Last month– while the British Trades Union Congress approved a resolution condemning Israel and its free, democratic and militant trade union Histadrut– it also was congratulating “the Vietnamese trade union movement in the role that its members played in the liberation of the country and subsequent reconstruction” and calling for “closer links with the Vietnamese General Confederation of Labour.”
Of course the government-approved VGCL is the only legal and authorized trade union movement in Vietnam. As the International Trade Union Confederation reports, Vietnamese workers do not have the right to form independent trade unions and their right to strike is severely restricted.
Strikes in Vietnam are usually called by informal groups of workers, even where there is a VGCL… union delegation. The local authorities and representatives of the official union usually try to hold negotiations between workers and management. However the VGCL mainly takes the interests of the government and the enterprise into account during negotiations.
Despite the restrictions on strike action, 216 wild cat strikes (illegal under the terms of the Labour Code) were carried out in 2009, which was 70% less than in 2008 according to government figures. This fall in the number of wildcat strikes was not due to an improvement in the workers’ situation however, but rather owing to their fear of losing their jobs in the wake of the world economic crisis.
Now LabourStart reports:
Three Vietnamese labour rights advocates face 5-15 years imprisonment for helping organise a strike by 10,000 workers at the My Phong shoe factory in January 2010. Doan Huy Chuong, Nguyen Hoang Quoc Hung, and Do Thi Minh Hanh, all in their 20’s, have been detained virtually incommunicado since their arrests in February. The trial is expected in late October 2010.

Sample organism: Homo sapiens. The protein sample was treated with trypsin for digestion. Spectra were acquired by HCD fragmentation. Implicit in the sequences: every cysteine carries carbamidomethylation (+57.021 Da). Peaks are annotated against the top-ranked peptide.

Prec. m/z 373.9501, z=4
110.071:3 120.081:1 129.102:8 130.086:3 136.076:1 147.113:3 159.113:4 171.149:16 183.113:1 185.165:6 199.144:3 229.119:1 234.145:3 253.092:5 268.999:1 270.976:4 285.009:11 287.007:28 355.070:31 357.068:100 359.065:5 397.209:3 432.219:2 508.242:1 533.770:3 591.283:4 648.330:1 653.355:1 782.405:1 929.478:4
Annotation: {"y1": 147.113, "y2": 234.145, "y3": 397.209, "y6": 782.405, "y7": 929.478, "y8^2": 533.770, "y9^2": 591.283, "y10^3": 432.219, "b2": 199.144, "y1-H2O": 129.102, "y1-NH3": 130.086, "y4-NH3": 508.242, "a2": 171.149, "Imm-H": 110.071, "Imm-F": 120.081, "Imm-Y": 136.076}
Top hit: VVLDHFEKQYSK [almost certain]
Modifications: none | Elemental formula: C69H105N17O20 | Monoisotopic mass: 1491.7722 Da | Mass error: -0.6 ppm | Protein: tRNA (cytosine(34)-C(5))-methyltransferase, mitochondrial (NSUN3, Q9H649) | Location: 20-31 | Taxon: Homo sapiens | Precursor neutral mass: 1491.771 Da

The “crimes” alleged by prosecutors are that Doan Huy Chuong, Nguyen Hoang Quoc Hung, and Do Thi Minh Hanh worked in an organised manner, distributed leaflets expressing discontent about working conditions and about the authorities, and helped workers to organise a strike. All of these activities ought to be legal, under Vietnam’s own Constitution and in international instruments to which Vietnam is a signatory. The charges that they encouraged workers to destroy factory properties are without evidence and appear made-up.
In fact the Vietnamese government’s attitude toward free trade unions reminds me a good deal of Rand Paul’s. Paul, as we’ve reported here before, is the son of weird libertarian congressman Ron Paul and the Republican candidate for senator from Kentucky. Paul said he opposes the proposed Employee Free Choice Act in Congress because it “allows unions to be formed and forced on businesses that don’t want to have unions.”
That’s right. Paul apparently believes that businesses which don’t want to recognize their employees’ right to unionize– through card checks or even through the elections now authorized by federal law– should not be “forced” to do so.
So workers can unionize only if employers approve? I think Paul’s attitude has more in common with the “socialist” government of Vietnam than it does with anyone who believes in free and independent unions.